AMONG THE handful of things Tattle has never done is put together a concert tour.

But we would imagine that a lot of work goes into it, with numerous contracts, sponsorship agreements and hiring M&M-removal interns.

So how does it happen that on Tuesday, Britney Spears is announcing on "Good Morning America" that the opening act on her next tour will be Enrique Iglesias and soon after Enrique is saying, "Nope, not me"?

Enrique is in Europe but his rep, Gary Mantoosh, said in a statement that his client and Spears won't tour "despite initial reports based on formal discussions of the possible run."

The statement says that Enrique "is very sorry for the confusion this might have caused to anyone."

How does the confusion happen? says it happens this way:

Lawyers and agents for Britney and Enrique were deep into negotiating an agreement that made it look as if Enrique was going to be a co-headliner on the tour. TMZ says both sides agreed to the deal and that's why Britney spoke out Tuesday.

While Team Britney, however, was prepping her for "GMA," Enrique was learning that, in reality, he was Britney's opening act and wanted out.

No matter the money, no matter the billing, Enrique has pride.

Anonymous witness news

 For all you fake-named Internet readers who spout your hostile opinions while hiding behind a cloak of anonymity, take note:

A New Jersey judge has ruled prosecutors in a case stemming from a fatal car crash involving former "Melrose Place" actress Amy Locane-Bovenizer, can seek the identity of a person who claimed on the website he was a witness and authorities were "lying about the facts."

The ruling allows prosecutors to order to turn over the information of the reader who posted the comments.

The site is going to comply.

Prosecutors say Locane-Bovenizer was driving drunk at the time of a June 2010 crash that killed a Montgomery woman. She has pleaded not guilty.

Her lawyer says the nameless poster was her husband.

Culture war lost

In a terrible blow to Americans who import their culture from across the pond, hundreds of British arts organizations had their public funding slashed or eliminated yesterday, the result of government spending cuts aimed at tackling the country's deficit.

The government-funded Arts Council England must cut 15 percent from the amount it gives to groups by 2015 and instead of cutting 15 percent from everyone, it's cherry-picking. So some have been cut off entirely, while others have seen their funding increase.

Several major institutions, including the National Theatre, the Royal Opera and English National Ballet, will lose about 15 percent of their annual funding.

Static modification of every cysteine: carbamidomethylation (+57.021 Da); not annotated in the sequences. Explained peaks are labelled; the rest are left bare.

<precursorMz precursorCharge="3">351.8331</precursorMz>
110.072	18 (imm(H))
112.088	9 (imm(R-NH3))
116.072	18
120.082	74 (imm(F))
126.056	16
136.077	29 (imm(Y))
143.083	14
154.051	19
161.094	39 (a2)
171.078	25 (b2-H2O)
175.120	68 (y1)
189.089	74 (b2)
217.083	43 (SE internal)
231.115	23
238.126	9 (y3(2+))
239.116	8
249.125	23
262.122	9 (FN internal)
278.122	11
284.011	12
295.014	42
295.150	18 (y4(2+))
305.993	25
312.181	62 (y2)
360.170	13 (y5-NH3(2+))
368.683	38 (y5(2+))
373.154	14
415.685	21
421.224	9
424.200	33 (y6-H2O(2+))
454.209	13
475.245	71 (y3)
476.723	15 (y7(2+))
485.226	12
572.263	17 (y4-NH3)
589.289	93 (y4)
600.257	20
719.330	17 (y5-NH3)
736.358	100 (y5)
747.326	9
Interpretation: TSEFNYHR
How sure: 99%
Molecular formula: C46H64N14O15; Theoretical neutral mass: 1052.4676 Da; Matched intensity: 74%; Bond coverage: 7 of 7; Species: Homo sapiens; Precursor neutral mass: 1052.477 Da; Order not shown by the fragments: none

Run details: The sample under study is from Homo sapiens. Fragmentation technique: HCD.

But some companies are seeing increases - from innovative stage company Punchdrunk to the British Federation of Brass Bands.

The British love their brass bands.

Big winners include London's Young Vic theater, the Whitechapel Gallery in east London and English Touring Opera, which all got hefty funding boosts.

* A wee bit closer to home, the Syracuse Symphony Orchestra will suspend operations on Sunday amid financial woes.

There are more than 20 concerts remaining in the season, including an April 27 concert by renowned cellist Yo-Yo Ma.

The orchestra's 18 full- and part-time staffers and 61 core and 14 contract musicians will be laid off Monday.

Interim Executive Director Paul Brooks said no refunds would be issued to ticket holders.

Sorry, Syracusans, you're losing your orchestra and your money.


* The Hollywood Reporter says the sequel to Disney/Pixar's "Monsters Inc." will be called "Monsters University."

Future films in the series may be titled "Monsters Grad School," "Monsters Job Search" and "Monsters Living in Mom's Basement."

* The state of Gujarat in India banned Pulitzer-Prize winning author Joseph Lelyveld's new book about Mahatma Gandhi yesterday after reviews said the book hinted that the father of India's independence had a homosexual relationship.

More bans have been proposed in India, where homosexuality was illegal until 2009.

Meanwhile, in homophobic Malaysia, "Dalam Botol," the country's first gay-themed romance movie has quickly become a financial success despite earlier worries that it might repel Muslim-majority audiences.

The secret? Gay rights advocates say the film negatively portrays gays.

* Miley Cyrus has lashed out at 13-year-old Internet singing sensation Rebecca Black of "Friday" fame.

Miley told Australia's Daily Telegraph, "It should be harder to be an artist. You shouldn't just be able to put a song on YouTube and go out on tour."

Thank you for that advice, Disney-manufactured "Hannah Montana" star.

* The headline from Life & Style magazine read "Source: The Simpsons Comfort Pete Wentz Through Divorce."

Marge and Homer have sure gotten people through a lot of tough times. and Daily News wire services contributed to this report.